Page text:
The Supersonic Missile Assisted Release of Torpedo (SMART) is designed to destroy submarines at long range. The weapon appears broadly similar to the U.S. RUM-139 Vertical Launch Anti-Submarine Rocket (VL ASROC), Russia’s RPK-9 Medvedka, China’s CY-1, and other stand-off anti-submarine warfare (ASW) systems that have replaced old-fashioned depth charges in advanced navies.
The RUM-139 – which equips U.S. Navy surface ships — encases a Mk 46 or Mk 54 torpedo in a rocket that can loft the torpedo out to a range of 22 kilometers (13.6 miles). Once in the vicinity of the target, the missile ejects the torpedo by parachute, which enters the water and uses its on-board sonar to home in on the submarine. This not only increases the range at which enemy subs can be engaged, but it also keeps the launch vessel further out of reach of enemy weapons.
While its technical specifications have not been released, SMART appears to be a similar concept, including a parachute delivery system for the torpedo. Interestingly, it appears to be a land-based coastal defense weapon as well as an ASW system for surface ships.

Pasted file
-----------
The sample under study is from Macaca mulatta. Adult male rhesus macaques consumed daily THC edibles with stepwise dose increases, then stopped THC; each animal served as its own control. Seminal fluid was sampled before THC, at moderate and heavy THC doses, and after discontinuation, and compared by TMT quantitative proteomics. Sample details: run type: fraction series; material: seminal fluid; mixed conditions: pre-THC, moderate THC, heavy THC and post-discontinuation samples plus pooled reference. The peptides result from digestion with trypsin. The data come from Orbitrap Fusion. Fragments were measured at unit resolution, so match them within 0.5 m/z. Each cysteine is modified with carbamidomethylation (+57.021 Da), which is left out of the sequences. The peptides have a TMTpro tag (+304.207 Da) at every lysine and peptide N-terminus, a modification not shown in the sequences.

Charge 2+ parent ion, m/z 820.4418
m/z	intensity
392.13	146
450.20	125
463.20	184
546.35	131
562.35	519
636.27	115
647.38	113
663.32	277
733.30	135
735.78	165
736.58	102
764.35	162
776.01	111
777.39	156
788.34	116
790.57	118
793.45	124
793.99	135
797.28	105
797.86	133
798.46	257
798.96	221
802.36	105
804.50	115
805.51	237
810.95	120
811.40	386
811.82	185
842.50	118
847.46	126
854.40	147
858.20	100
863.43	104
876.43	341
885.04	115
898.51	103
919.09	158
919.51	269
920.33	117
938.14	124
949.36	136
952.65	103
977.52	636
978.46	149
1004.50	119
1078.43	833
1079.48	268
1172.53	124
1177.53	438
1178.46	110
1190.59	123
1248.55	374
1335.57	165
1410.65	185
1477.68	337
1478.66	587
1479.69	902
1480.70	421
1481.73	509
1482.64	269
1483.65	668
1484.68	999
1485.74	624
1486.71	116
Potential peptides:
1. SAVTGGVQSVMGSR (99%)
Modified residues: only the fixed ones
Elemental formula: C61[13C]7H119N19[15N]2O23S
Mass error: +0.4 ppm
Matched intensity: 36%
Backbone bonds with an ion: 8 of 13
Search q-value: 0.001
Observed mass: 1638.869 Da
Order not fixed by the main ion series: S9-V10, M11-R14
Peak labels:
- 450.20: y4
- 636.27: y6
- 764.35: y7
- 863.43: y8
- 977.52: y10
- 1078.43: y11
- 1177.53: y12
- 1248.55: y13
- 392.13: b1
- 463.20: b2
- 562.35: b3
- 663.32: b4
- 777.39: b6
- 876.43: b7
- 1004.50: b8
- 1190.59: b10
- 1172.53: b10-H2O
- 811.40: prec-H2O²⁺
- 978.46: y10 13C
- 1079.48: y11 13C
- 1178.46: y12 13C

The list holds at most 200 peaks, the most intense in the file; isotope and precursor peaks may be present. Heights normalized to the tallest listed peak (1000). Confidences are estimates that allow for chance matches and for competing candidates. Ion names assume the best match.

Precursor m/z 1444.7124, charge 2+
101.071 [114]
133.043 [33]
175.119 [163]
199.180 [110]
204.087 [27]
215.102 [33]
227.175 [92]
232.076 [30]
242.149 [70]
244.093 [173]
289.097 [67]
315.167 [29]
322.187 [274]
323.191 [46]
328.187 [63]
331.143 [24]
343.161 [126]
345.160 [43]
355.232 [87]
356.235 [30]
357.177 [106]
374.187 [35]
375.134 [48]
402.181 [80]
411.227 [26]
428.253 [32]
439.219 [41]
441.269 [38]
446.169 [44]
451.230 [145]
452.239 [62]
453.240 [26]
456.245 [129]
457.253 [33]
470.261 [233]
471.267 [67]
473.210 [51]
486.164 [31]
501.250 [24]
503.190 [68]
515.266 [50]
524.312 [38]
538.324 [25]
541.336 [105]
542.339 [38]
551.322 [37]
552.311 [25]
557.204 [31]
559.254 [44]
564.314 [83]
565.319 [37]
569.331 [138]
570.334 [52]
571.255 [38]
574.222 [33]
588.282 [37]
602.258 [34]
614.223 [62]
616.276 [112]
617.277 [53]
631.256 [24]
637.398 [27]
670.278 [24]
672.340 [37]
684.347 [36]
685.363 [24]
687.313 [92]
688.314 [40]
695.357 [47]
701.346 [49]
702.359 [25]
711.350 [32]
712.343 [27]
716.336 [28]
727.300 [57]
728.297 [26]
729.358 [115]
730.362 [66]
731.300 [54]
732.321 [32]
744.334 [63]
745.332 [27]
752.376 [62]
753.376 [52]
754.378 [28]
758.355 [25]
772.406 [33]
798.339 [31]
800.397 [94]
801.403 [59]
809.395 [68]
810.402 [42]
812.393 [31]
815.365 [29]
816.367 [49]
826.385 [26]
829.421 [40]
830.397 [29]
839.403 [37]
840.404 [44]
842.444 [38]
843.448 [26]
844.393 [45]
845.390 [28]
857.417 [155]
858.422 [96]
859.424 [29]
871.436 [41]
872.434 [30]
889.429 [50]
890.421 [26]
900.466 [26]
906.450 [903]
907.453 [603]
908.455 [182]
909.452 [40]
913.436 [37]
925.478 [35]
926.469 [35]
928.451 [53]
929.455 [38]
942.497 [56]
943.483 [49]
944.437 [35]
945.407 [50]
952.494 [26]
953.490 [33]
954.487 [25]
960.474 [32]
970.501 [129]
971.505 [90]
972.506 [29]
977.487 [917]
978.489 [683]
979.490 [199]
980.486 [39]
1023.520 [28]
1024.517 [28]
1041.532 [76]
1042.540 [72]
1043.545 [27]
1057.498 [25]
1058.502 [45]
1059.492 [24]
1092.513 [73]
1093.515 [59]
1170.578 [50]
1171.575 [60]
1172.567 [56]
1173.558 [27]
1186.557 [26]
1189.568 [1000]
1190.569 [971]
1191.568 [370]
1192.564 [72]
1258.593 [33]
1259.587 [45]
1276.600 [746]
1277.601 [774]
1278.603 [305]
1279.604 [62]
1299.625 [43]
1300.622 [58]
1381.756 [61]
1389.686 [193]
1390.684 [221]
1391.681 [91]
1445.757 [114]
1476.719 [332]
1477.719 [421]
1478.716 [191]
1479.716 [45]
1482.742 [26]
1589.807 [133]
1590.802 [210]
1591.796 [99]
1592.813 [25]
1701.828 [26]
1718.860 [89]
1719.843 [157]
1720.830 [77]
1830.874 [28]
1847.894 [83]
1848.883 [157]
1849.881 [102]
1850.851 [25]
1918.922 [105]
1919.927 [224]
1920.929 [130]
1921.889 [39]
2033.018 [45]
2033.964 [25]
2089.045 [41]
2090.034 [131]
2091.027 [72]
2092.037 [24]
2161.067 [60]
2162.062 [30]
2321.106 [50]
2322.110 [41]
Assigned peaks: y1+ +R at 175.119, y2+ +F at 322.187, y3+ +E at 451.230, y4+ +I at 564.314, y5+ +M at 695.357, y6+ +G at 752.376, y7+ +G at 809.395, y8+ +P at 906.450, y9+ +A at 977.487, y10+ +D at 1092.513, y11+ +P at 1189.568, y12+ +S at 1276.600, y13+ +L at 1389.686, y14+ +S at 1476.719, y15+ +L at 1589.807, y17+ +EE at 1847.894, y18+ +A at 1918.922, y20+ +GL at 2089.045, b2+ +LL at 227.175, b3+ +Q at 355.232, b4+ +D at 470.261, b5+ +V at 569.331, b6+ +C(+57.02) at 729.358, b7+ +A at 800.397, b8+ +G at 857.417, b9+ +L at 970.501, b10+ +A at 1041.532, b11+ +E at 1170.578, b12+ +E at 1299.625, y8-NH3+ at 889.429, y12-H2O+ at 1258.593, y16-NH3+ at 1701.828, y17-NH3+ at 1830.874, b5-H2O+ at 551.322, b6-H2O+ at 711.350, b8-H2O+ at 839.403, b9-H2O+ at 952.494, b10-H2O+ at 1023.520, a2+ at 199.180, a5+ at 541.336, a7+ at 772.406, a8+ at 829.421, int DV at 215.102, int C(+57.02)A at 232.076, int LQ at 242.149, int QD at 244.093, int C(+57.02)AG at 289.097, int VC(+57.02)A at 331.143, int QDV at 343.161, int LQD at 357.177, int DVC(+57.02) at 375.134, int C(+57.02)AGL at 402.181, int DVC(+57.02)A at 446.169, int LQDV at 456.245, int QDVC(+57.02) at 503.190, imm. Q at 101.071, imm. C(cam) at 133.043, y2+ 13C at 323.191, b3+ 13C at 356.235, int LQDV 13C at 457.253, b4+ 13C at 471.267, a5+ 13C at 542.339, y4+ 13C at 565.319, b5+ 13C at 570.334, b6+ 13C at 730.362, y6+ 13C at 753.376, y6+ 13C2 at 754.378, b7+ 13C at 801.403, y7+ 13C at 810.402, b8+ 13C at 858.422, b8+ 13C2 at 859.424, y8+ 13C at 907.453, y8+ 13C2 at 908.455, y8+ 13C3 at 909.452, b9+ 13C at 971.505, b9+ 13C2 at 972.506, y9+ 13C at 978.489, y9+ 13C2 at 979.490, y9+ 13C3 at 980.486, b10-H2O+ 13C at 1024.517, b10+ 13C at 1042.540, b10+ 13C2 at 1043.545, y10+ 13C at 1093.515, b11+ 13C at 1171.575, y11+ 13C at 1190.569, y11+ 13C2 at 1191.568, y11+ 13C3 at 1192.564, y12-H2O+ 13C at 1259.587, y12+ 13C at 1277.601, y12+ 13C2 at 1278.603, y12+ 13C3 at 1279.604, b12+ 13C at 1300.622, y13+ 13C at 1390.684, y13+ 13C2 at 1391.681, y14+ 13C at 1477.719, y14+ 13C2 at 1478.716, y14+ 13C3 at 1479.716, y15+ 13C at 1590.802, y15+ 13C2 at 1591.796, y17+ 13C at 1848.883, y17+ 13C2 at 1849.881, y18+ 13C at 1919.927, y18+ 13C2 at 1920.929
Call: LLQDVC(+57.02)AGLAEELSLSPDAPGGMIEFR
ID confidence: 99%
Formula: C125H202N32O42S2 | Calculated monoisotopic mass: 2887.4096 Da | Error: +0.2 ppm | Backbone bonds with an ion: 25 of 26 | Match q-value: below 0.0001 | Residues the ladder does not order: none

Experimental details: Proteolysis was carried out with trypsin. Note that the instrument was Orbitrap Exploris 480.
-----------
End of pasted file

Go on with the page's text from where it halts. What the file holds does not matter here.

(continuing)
“This canister-based missile system consists of advanced technologies — two stage solid propulsion, electro-mechanical actuators and precision inertial navigation,” according to India’s Defense Research and Development Organization (DRDO). “The missile is launched from a ground mobile launcher and it can cover a range of distances.”
SMART was first tested in October 2020, but the most recent test comes amid growing Indian fears that China will have a naval presence in India’s Indian Ocean backyard. Given that U.S. officials also worry about a buildup of China’s submarine force, India has reason to upgrade its ASW capabilities.
“Officials said that India’s capacity building in the area of anti-submarine warfare is crucial in the light of China’s aggressive deployment of naval assets in general and submarines in particular in the Indian Ocean Region,” noted the Indian Express newspaper. “When the SMART system is deployed, it would give India the capability of firing torpedoes at adversary naval assets from far beyond the torpedo range.”
India is also beefing up its ASW capabilities with the purchase of 18 U.S.-made P-8I maritime patrol aircraft, the Indian version of the U.S. Navy’s P-8A Poseidon. The P-8I replaced the Indian Navy’s aging Russian-made Tu-142 patrol planes.
A seasoned defense and national security writer and expert, Michael Peck is a contributing writer for Forbes Magazine. His work has appeared in Foreign Policy Magazine, Defense News, The National Interest, and other publications. He can be found on Twitter and Linkedin.